Prelim tricks?


#1
 So i'll probably try to compete at cal states when it comes around. But for now i have a question... What kind of tricks are best for prelims? Bangers? tech? arm/body tricks? Basically what could get me to finals?

Edit: did I put this in the wrong part of the forums?


#2

I would say something that has lots of string hits and is high-scoring if you want to make finals.


#3

I found that arm and body tricks generally score higher than plain string hits. Make sure they’re good quality body tricks that actually involve the body though.


(rizkiyoist) #4

Depends on your skill, if you are good at doing fast tricks skip the “too simple” ones, they are most likely not scored anyway. If you are good at doing slow tricks, try doing less binds and probably try to play slightly faster.
The simplest way to get the many points is to cram as many tricks as possible, since it’s easier doing your tricks a bit faster than learning a “better” trick anyway, unless there is still time to learn a new trick and polish it… also try to do less “bind and throw”, that wastes time.
If you know how the judge clicks you can adjust your tricks. For judges who tend to click less, do less risky tricks… because, for example your combo X normally scores 10 clicks for average judge but maybe for that particular judge it’s 6 clicks, BUT in general judges score negative clicks very similarly because each miss is one click so rarely much difference. Say you miss two times in combo X that means for average judge you score 8 (positive points) minus 2 (negative points) which is 6 (lets say it’s “valued” 6/10), but for the less clicking judge it’s probably 4 minus 2 (2/6 or about 3.8/10) which is A LOT less although you only did two misses. In simpler words, negative clicks got “amplified” for less clicking judges after normalization.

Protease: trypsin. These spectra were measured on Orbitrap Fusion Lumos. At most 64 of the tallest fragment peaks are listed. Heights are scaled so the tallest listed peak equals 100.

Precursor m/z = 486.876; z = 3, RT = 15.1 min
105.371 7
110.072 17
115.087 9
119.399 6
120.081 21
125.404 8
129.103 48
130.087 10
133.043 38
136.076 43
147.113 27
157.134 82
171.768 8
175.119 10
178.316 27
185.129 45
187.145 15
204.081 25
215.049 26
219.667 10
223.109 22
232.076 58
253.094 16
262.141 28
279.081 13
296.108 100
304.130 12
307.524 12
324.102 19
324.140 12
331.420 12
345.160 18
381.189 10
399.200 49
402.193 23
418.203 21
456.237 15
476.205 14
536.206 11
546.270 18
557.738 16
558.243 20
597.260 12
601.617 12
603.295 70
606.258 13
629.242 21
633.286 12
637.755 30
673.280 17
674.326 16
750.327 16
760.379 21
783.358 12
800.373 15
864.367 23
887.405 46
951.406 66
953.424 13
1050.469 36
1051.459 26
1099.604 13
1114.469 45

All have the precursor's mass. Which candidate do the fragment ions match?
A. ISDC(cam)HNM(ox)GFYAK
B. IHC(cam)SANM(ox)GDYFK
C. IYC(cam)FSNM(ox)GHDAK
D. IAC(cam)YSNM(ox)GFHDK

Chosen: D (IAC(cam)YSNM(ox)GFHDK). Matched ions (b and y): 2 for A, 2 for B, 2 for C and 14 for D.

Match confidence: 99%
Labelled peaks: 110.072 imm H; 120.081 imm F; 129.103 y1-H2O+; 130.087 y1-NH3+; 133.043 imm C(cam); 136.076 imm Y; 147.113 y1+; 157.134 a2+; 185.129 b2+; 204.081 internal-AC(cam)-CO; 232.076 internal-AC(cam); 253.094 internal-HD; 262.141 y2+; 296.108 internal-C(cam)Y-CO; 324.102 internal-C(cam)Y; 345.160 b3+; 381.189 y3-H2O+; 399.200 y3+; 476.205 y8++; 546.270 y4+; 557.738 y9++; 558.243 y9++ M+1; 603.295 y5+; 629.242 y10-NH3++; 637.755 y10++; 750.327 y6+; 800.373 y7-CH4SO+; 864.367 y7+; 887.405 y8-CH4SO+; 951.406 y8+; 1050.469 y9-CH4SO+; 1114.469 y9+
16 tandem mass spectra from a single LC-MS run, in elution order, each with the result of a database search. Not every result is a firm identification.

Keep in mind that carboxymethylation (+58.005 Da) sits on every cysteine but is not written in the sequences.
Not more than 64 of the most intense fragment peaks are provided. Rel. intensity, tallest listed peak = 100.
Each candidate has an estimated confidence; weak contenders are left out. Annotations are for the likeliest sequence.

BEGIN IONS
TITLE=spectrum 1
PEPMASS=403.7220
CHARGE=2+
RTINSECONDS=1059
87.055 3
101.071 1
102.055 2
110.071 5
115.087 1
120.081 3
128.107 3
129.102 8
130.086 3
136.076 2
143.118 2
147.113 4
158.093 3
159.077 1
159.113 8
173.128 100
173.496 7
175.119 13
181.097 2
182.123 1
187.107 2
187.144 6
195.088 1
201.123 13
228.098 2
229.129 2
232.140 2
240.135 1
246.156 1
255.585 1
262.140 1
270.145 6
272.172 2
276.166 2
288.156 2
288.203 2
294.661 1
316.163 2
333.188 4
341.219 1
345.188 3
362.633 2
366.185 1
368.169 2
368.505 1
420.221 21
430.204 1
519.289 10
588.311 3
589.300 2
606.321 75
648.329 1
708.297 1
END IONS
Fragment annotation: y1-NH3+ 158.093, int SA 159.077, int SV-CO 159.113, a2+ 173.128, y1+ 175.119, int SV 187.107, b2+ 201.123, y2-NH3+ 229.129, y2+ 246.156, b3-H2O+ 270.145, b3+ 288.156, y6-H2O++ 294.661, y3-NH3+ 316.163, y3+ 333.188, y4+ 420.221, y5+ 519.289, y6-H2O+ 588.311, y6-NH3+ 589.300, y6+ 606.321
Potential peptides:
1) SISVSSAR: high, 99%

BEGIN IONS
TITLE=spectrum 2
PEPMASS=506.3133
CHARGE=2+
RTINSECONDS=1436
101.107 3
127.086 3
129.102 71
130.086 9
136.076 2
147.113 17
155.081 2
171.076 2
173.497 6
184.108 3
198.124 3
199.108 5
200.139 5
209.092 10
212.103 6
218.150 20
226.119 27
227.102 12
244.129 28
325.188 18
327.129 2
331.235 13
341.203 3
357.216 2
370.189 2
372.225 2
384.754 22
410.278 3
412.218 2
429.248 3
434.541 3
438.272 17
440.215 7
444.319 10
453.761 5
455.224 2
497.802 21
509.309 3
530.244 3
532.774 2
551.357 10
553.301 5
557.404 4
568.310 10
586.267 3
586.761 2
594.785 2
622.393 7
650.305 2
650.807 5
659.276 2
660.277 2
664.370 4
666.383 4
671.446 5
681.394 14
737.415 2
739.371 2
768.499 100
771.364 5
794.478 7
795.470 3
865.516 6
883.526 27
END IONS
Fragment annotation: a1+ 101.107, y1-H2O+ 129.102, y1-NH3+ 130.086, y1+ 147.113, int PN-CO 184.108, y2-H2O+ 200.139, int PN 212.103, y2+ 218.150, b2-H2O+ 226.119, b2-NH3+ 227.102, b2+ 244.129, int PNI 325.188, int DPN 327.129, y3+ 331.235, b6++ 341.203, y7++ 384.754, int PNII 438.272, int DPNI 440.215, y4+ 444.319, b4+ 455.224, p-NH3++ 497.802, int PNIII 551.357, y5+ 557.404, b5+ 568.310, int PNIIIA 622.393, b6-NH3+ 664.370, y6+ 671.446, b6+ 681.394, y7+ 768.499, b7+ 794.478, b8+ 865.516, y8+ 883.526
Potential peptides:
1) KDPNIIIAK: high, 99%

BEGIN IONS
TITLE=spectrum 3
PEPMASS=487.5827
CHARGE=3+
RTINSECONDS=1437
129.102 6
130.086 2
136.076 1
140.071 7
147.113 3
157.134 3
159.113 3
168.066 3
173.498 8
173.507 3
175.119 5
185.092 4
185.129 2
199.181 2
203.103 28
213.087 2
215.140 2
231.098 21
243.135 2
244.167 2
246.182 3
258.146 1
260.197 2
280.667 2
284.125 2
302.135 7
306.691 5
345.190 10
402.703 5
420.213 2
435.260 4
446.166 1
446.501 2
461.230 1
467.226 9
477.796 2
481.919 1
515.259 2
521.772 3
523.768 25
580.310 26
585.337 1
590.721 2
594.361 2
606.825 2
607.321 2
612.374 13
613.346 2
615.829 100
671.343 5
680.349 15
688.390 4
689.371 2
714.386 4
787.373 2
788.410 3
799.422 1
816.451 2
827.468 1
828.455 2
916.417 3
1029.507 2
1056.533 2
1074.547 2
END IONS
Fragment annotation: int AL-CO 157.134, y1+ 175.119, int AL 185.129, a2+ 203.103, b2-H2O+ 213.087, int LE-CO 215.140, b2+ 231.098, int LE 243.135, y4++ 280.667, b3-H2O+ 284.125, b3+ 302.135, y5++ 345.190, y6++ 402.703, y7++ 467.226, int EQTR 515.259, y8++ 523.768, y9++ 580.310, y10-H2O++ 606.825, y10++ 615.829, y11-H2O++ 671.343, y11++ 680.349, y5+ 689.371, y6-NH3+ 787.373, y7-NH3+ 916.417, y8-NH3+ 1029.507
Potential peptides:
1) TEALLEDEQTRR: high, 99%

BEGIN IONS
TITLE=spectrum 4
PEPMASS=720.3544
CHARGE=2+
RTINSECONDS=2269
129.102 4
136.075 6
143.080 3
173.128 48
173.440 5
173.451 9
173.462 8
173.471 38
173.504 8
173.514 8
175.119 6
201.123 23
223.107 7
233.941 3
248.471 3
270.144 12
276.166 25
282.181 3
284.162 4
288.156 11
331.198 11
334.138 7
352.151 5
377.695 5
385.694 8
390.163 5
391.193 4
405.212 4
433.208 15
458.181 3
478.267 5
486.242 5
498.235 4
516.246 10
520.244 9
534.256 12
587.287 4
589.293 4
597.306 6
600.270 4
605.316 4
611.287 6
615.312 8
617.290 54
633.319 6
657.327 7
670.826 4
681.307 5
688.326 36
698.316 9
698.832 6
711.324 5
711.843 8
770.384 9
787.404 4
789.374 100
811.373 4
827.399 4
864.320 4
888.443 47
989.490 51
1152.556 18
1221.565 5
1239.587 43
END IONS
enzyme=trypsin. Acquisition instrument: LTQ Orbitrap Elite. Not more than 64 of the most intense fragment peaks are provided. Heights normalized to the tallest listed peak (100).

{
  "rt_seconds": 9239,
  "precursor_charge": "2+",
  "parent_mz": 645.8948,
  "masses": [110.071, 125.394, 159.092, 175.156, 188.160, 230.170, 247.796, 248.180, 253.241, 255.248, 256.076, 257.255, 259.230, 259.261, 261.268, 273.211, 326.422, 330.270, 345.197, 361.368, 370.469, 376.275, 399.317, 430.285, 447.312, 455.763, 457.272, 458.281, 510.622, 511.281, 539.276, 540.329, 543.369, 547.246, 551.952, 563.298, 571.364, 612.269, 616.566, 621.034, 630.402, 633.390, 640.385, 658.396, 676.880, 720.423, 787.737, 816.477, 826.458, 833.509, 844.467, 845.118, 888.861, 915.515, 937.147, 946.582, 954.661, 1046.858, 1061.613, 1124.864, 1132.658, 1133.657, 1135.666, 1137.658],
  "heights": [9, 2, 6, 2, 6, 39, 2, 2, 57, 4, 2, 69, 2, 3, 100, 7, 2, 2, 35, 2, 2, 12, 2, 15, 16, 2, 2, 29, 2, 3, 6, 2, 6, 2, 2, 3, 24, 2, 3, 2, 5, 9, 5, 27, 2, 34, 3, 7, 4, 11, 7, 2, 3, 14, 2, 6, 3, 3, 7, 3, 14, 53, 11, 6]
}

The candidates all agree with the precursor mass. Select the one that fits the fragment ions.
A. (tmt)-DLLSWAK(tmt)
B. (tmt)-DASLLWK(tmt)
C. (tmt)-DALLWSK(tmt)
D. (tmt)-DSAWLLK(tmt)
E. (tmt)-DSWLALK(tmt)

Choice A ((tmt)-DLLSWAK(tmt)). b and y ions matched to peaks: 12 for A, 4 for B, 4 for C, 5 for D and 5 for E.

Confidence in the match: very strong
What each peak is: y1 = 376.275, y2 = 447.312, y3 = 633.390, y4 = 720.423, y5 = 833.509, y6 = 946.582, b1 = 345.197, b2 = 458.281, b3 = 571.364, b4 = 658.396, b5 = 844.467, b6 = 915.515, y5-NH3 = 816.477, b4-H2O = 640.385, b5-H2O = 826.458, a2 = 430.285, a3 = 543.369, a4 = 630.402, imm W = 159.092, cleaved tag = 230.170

So for judges who tend to click less, try doing less mistakes, for judges who tend to click a lot, go all out doing the more risky ones.
Oh and definitely don’t do tricks that looks so similar or repeating too many times.


#5

Okay. Do you think the techier tricks I post on instagram would work? I’m @yoyosonly by the way


#6

I would have to disagree. While it is true that it is a good idea to throw in a few body tricks, I would suggest more techiness. You have to admit that a whole freestyle of tech tricks would be better than a whole freestyle of body tricks.


#7

All tricks, no arm tricks/bangers. You have 1 minute, don’t waste it. Don’t do things you’re uncomfortable with, and do not have a lot of dead time. Make sure that you don’t just do sidestyle but also frontstyle. Horizontal is optional but it doesn’t score as much as a full tech combo you could replace it with.

FACT- Every year since at least 2011, the worlds prelims winners didn’t do horizontal.

2014- Shinya Kido- https://www.youtube.com/watch?v=RXWNm78Bsmo&index=1&list=PLKSgreKUG67KlOB61yv8rqWlmVtSPXqxt

2011-2013 (lol)- Ryota Ogi- https://www.youtube.com/watch?v=kH1ds_VY8dQ&list=PLKSgreKUG67JjHOTQAwraf_UYHCUDE21_&index=1 (same prelim every year)


(major_seventh) #8

In the link you gave us, Shinya does a horizontal front style combo… ???


#9

Do what hiroyuki does

He seems to like always make it to finals


#10

in the current scene more than half of his tricks only score points when used by himself, going through a loophole in the definition of ‘‘original’’.


#11